Biggest Obstacles in Getting People to Pay UpThe most common difficulties in collecting accounts receivables can be enough to convince you to give up. People stonewall. They sometimes partially pay. Other outright elude. There are even individuals who’ll send in checks they know won’t clear the bank. All of these behaviors are sadly normal. But, making it all the more difficult is the current economic uncertainty.
Your business’s accounts receivable are an important part of calculating your profitability, and provide the clearest indicator of the business’s income. They are considered an asset, as they represent money coming into the company. —Business News DailyThe pandemic response resulted in both short- and long-term shutdowns. That put undue strain on many businesses. So, it’s understandable some would fall behind financially. Although, after a little while, you expect something out of them, even if it’s only an explanation as to why they can’t pay and a sincere apology. (Regrettably, the latter might just well be all that you’ll get.)
Ways to Collect Business Account ReceivablesFirst of all, it’s critical that you have good accounts receivable practices. Being proactive definitely benefits your business. But, when invoices continually go unpaid, there are actions you can take. Here are three effective strategies to collect your business’ accounts receivables:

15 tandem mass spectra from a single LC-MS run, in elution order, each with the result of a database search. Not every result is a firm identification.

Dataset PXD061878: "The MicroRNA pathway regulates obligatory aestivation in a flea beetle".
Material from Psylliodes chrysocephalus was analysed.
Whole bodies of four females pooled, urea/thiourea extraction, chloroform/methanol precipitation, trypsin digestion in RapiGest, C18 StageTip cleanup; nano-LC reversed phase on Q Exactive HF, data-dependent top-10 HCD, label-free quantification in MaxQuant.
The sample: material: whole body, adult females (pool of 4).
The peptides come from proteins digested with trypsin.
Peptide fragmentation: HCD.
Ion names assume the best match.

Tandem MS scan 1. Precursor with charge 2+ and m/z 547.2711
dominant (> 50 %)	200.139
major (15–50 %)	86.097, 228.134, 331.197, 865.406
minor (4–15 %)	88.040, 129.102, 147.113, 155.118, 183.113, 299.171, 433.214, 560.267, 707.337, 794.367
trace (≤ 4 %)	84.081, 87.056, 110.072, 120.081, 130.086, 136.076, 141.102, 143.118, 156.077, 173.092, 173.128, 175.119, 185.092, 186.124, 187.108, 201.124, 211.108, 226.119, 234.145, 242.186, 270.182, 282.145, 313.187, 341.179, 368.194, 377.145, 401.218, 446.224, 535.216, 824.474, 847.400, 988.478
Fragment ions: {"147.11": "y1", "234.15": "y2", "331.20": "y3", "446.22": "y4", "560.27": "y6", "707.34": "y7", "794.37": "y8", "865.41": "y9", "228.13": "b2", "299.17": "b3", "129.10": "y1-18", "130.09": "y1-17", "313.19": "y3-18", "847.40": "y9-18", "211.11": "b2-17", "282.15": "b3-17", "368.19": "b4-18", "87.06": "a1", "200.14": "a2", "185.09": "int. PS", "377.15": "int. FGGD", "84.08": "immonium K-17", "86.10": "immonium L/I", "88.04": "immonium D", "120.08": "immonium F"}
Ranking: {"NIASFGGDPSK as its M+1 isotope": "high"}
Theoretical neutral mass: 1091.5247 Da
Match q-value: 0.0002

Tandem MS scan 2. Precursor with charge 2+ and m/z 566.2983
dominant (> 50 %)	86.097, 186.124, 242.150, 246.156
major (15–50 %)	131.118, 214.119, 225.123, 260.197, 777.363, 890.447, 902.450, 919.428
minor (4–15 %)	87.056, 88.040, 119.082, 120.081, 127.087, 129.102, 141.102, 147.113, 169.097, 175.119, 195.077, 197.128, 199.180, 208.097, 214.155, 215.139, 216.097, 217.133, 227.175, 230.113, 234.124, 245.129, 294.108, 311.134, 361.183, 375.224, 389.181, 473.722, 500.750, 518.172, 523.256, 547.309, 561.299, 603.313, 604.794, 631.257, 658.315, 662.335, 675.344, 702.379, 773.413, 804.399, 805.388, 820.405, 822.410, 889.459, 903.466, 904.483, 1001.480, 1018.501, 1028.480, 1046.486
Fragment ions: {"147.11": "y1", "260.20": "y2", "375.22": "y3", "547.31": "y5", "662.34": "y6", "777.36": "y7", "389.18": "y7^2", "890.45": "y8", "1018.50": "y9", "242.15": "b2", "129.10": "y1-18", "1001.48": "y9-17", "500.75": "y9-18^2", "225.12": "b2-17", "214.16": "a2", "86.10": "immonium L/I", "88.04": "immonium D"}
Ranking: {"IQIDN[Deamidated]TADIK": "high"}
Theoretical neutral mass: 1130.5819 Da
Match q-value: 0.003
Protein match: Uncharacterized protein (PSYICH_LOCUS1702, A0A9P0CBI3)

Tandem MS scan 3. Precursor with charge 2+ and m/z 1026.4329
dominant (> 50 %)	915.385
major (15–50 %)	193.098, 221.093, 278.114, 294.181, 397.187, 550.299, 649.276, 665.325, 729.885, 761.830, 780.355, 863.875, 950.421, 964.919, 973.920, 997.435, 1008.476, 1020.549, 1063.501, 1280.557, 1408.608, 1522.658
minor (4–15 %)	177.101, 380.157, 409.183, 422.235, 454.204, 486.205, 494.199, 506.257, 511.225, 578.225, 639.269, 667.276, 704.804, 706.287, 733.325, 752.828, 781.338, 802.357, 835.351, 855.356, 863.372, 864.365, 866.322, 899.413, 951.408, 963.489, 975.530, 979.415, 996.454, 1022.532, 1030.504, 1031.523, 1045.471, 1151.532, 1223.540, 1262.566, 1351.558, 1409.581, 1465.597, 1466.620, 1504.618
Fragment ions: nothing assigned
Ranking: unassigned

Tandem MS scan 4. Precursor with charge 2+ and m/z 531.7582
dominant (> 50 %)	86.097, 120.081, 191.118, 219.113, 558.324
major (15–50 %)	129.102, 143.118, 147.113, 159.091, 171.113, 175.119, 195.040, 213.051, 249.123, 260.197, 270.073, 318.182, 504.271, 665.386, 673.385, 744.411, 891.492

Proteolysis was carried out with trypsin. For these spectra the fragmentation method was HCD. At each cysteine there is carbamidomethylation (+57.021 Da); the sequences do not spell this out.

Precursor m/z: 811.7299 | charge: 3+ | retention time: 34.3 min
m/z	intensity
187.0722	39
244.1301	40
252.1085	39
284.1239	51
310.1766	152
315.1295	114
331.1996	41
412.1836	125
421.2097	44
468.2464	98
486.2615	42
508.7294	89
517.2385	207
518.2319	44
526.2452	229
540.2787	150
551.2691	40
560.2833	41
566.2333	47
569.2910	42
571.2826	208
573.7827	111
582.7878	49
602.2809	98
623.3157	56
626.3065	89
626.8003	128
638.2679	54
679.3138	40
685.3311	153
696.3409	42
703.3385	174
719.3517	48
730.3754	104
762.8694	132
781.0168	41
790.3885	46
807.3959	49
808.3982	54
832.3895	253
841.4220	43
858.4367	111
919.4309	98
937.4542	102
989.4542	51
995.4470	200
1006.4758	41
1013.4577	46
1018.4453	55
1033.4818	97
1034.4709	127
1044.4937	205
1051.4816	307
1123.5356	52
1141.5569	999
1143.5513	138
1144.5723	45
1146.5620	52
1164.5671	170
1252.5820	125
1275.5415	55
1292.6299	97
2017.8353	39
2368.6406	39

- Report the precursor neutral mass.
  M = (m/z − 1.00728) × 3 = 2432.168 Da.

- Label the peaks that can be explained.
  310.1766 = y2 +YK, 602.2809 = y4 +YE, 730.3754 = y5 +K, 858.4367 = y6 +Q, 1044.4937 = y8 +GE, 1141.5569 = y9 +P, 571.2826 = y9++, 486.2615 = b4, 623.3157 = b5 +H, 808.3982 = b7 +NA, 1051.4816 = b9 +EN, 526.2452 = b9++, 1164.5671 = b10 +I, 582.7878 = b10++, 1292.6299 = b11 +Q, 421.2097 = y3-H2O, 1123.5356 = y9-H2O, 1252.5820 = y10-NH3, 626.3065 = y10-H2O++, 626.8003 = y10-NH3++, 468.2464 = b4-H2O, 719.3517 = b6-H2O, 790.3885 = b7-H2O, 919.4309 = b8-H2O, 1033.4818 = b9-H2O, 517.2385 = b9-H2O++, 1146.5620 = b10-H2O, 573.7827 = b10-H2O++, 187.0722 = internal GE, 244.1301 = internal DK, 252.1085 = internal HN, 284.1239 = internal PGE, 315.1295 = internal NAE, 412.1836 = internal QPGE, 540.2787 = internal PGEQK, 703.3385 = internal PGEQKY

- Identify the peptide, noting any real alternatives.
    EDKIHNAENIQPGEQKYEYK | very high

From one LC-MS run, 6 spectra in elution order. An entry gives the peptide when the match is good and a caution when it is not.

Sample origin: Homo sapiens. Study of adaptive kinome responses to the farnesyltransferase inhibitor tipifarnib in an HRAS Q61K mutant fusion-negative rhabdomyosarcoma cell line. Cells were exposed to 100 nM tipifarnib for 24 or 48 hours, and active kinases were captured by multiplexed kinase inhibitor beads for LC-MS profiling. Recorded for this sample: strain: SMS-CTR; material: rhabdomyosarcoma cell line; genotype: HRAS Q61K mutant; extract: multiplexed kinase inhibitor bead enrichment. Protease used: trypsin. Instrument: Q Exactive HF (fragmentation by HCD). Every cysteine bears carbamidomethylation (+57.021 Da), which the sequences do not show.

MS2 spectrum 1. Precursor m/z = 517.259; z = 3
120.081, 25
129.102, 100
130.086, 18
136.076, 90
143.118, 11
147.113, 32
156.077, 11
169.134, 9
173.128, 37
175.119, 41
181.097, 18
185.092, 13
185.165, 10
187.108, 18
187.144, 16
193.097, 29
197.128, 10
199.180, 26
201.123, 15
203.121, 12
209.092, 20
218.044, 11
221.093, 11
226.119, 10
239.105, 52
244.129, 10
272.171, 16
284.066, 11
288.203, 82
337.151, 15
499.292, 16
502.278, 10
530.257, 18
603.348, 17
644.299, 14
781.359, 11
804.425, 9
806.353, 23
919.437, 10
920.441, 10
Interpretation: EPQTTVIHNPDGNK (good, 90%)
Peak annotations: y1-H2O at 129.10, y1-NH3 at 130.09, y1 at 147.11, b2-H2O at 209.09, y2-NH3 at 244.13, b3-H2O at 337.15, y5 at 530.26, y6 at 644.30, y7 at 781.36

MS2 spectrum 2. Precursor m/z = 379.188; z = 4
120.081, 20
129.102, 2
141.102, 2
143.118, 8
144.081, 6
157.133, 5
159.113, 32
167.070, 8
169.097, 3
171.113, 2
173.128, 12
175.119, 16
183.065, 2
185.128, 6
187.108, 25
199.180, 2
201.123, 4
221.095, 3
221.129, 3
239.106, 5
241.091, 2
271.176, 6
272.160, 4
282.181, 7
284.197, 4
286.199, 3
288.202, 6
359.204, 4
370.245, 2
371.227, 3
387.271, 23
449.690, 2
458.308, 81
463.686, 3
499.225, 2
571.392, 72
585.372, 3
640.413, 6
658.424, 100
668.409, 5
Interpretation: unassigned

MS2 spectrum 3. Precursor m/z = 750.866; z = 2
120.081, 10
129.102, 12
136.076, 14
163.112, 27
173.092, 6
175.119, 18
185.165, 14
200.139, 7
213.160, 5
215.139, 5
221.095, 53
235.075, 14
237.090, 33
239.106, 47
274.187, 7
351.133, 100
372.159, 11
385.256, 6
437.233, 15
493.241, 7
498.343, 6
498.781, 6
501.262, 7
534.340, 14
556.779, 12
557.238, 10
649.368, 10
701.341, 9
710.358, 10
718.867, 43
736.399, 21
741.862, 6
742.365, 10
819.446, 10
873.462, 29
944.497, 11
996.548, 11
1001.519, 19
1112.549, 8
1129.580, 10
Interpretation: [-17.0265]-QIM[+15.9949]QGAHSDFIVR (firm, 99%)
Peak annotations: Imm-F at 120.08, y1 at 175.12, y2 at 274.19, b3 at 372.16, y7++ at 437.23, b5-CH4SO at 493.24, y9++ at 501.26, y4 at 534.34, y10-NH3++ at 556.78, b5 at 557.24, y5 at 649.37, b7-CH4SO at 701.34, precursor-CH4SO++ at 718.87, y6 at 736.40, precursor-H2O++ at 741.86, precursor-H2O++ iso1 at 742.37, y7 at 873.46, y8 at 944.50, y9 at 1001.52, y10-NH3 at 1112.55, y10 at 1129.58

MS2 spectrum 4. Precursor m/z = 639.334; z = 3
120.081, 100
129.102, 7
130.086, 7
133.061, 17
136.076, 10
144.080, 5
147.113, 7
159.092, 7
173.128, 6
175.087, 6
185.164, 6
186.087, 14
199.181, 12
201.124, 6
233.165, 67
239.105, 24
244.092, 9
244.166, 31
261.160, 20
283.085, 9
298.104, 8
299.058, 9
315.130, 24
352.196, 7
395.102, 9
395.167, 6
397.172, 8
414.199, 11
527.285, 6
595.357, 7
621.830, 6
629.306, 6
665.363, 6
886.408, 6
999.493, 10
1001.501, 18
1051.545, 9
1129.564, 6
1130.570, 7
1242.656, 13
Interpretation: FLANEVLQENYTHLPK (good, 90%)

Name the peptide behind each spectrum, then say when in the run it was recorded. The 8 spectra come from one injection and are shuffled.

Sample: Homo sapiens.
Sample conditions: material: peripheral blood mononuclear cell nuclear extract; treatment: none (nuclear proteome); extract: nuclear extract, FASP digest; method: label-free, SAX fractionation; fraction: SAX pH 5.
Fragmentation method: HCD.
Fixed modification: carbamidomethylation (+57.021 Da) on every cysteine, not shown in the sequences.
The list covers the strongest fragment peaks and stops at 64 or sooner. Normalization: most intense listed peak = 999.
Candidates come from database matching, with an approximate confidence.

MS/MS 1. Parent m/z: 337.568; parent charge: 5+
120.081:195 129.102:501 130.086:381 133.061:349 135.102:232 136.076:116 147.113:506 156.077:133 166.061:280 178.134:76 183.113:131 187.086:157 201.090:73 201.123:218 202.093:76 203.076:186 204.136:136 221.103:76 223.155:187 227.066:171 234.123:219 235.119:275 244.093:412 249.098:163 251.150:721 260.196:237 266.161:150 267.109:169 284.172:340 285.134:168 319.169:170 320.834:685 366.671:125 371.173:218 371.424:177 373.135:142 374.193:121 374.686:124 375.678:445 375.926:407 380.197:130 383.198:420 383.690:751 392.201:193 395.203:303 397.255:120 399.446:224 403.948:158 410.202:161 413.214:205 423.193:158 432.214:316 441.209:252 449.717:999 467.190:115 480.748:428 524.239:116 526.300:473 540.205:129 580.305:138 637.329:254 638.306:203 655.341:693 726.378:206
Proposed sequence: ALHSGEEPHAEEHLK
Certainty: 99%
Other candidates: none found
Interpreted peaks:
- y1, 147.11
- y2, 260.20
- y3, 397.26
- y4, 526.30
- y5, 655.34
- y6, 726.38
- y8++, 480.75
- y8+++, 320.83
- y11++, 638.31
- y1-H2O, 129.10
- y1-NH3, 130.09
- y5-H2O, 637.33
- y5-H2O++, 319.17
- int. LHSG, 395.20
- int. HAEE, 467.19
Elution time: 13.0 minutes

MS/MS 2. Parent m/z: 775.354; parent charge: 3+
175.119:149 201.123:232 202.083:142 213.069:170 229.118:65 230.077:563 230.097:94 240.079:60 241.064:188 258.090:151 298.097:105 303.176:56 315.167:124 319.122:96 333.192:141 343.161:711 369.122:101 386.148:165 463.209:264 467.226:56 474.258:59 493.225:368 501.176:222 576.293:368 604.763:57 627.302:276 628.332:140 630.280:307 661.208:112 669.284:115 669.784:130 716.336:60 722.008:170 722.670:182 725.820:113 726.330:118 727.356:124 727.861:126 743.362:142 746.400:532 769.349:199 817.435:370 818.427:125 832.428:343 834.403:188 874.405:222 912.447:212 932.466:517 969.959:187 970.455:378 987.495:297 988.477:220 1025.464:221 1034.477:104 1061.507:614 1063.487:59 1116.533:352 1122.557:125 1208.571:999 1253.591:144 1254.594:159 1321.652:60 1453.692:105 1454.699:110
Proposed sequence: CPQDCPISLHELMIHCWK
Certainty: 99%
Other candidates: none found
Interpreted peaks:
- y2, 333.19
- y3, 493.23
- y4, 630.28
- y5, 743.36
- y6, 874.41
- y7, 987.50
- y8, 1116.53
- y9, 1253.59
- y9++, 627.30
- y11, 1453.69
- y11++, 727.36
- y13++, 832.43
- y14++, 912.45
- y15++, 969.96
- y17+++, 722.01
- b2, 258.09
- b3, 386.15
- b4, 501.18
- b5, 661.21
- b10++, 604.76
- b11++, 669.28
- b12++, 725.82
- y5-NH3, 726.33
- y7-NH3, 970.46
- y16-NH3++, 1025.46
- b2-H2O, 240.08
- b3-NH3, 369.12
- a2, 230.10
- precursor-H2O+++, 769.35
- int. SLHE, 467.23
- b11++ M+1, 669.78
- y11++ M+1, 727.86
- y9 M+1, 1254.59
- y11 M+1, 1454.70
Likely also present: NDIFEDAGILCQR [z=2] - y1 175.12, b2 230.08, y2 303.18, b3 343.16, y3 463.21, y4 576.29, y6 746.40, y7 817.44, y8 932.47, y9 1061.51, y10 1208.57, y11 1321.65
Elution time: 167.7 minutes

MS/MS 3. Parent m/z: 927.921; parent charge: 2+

- Act quickly when a payment is late. Do not make the mistake of letting receivables age. The longer an invoice goes unpaid, the less likely it is to ever be paid. Sure, it’s uncomfortable to pursue payment, but it’s necessary. Be kind but persistent and also be consistent as to your collection demeanor and actions. Reach out with friendly but stern reminders and follow-up regularly.
- Offer recipients a decent discount. Of course, you naturally want every penny that’s owed to your business. But, if offering a discount means collecting the majority of what’s due, then it’s more than worthwhile. But, do not make the mistake of discounting further because it will only weaken your position. (Plus, there’s a cut-off point where it’s financially unfeasible.)
- Provide an easy repayment plan. You can also provide recipients with a repayment schedule. Breaking up the total amount into a few or several installments might just do the trick. You can even charge a fee for late or missed payments. You can also suspend any new business during the repayment timeline.
- Consistent communication. Most important, communicate to your customer, that they must communicate promptly and consistently and follow through with their commitments.